Epistemological Violence Against Indigenous Peoples Through Religious Education

The above problem can be examined through the perspective of Gayatri Spivak. In her book “Can Subaltern Speak?” (1988), she describes how the process of standardization causes some groups to become other groups (subaltern), resulting in epistemic violence. Within this framework, the exclusion of penghayat education is a form of epistemic violence committed by the state against indigenous peoples. The differentiation of regulations on religious education for kepercayaan (indigenous religion) and for agama (official religion) also further exacerbates epistemic violence. The official religions are included in Government Regulation No. 55/2007. Meanwhile, indigenous religions are excluded from the regulation and only accommodated through ministerial regulation.

Furthermore, official religions dominate the paradigm of religious education in Indonesia. Timothy Fitzgerald (2003) and Tomoko Masuzawa (2005) explain how religious studies and education are monopolized by the world religion paradigm (a paradigm that is used by the state in managing religious education). In this framework, a particular paradigm is imposed on a group with a different paradigm. Unfortunately, in Indonesia, the constitution allows this to perpetuate. Epistemic violence seems to take place in a structured manner because it is carried out with legal legitimacy. In this context, the indigenous peoples are socially and politically marginalized.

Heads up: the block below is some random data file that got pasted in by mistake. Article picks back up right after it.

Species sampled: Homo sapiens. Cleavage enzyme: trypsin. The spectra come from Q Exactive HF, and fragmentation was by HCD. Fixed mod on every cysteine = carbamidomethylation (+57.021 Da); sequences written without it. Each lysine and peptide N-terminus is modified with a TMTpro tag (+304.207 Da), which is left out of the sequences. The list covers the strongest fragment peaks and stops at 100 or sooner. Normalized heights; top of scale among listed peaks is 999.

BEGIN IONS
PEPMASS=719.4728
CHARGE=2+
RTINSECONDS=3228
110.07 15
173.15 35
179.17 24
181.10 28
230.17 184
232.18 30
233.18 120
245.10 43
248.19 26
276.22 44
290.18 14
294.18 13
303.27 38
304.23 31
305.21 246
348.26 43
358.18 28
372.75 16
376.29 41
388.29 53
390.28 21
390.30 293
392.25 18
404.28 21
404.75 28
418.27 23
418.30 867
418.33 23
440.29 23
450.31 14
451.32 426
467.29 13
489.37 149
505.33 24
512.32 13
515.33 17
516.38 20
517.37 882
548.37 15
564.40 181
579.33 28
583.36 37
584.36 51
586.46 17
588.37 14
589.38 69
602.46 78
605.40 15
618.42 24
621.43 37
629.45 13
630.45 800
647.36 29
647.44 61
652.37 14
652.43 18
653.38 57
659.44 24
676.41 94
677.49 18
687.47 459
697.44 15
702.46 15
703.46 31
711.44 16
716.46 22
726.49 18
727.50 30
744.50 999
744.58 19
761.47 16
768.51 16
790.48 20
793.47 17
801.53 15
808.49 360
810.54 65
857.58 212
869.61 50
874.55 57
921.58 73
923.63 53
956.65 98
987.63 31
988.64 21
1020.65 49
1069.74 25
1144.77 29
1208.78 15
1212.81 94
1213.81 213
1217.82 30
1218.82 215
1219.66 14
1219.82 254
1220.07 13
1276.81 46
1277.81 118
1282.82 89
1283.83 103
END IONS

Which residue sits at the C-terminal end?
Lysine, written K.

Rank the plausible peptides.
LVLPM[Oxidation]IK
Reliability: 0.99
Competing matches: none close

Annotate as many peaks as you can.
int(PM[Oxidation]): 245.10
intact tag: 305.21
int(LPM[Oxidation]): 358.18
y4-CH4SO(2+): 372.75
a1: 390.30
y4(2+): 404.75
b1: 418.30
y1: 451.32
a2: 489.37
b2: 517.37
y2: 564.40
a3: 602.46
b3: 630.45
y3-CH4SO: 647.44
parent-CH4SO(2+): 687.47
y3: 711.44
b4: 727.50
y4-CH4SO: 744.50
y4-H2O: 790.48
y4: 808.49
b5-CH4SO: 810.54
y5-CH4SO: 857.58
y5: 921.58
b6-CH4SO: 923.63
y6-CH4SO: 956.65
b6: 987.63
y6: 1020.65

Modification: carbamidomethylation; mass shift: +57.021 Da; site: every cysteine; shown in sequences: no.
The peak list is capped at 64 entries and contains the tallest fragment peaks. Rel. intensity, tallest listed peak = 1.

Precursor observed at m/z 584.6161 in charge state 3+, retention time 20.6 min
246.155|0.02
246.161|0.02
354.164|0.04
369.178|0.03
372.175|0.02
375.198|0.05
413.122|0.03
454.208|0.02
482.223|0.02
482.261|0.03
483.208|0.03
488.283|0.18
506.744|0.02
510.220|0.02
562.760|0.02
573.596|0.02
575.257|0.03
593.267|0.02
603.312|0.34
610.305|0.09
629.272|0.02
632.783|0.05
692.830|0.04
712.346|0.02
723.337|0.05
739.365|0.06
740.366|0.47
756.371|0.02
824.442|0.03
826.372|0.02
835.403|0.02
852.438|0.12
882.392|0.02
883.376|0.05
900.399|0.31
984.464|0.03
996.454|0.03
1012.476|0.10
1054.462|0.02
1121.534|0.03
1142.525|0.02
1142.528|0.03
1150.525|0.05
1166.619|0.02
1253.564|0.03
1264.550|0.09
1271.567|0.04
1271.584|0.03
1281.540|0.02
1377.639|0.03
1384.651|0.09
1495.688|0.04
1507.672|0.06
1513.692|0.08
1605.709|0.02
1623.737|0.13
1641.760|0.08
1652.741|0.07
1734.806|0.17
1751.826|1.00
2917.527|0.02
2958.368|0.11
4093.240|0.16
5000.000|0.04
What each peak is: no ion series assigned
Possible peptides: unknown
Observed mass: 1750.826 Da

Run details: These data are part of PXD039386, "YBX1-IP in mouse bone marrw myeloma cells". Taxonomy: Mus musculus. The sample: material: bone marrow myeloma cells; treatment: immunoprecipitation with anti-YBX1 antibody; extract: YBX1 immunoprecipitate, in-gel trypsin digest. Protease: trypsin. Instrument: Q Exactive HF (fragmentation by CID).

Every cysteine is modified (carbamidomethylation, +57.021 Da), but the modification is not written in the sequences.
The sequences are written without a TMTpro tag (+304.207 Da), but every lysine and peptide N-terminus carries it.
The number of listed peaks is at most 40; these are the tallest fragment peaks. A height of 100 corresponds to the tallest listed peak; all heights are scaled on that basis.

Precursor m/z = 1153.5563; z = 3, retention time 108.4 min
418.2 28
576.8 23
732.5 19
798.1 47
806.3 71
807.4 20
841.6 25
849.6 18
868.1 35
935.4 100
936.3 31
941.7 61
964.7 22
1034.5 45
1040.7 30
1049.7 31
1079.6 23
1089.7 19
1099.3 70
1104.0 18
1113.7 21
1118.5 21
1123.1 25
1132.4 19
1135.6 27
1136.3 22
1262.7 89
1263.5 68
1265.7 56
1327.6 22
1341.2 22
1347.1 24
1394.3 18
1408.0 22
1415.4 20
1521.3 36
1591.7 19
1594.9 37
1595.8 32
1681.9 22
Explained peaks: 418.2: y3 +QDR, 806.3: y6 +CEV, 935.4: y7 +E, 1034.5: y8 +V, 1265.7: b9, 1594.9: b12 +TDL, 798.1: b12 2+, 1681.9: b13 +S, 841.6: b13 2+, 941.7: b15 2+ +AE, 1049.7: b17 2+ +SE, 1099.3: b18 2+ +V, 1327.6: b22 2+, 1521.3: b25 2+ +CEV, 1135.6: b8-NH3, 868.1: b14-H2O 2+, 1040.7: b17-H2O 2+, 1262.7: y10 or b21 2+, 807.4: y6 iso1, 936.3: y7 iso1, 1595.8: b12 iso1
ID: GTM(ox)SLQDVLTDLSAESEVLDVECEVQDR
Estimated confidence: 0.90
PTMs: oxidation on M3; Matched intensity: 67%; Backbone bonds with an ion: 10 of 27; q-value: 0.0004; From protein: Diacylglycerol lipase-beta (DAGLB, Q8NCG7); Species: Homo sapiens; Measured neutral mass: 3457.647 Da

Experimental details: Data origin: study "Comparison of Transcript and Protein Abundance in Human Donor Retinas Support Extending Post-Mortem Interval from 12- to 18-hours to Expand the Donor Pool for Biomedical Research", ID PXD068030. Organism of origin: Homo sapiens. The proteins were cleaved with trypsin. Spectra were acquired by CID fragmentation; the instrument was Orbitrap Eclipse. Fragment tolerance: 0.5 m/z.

The lack of a legal framework for penghayat education has also led to the problem of inadequate facilities and the number of teachers. In a webinar concerning the fulfillment of the right to education for indigenous peoples, “Pemenuhan Hak Pendidikan bagi Penghayat Kepercayaan dan Masyarakat Adat”‘, the Commissioner for Education and Counseling of Komnas HAM, Beka Ulung Hapsara, explained that indigenous peoples still do not get an adequate number of teachers or teaching staff. Among the examples of such cases is the story of Muslam, an instructor (penyuluh) who teaches penghayat education without receiving a salary. This is related to the standardized requirements to become an official teacher. Among the requirements is a formal education background, while the state has just provided formal education for penghayat education in Universitas 17 Agustus 1945 Semarang in very recent years.

In the end, the existing education system in Indonesia continues to prolong and perpetuate discrimination and epistemic violence against indigenous peoples. These problems show that the state still does not fully recognize the existence of indigenous peoples and their human rights, including the right to education. Therefore, a paradigm shift in thinking about religious education for indigenous peoples is inevitable.

Miftha Khalil Muflih is a graduate student in the Center for Religious and Cross-cultural Studies (CRCS), Graduate School, Universitas Gadja Mada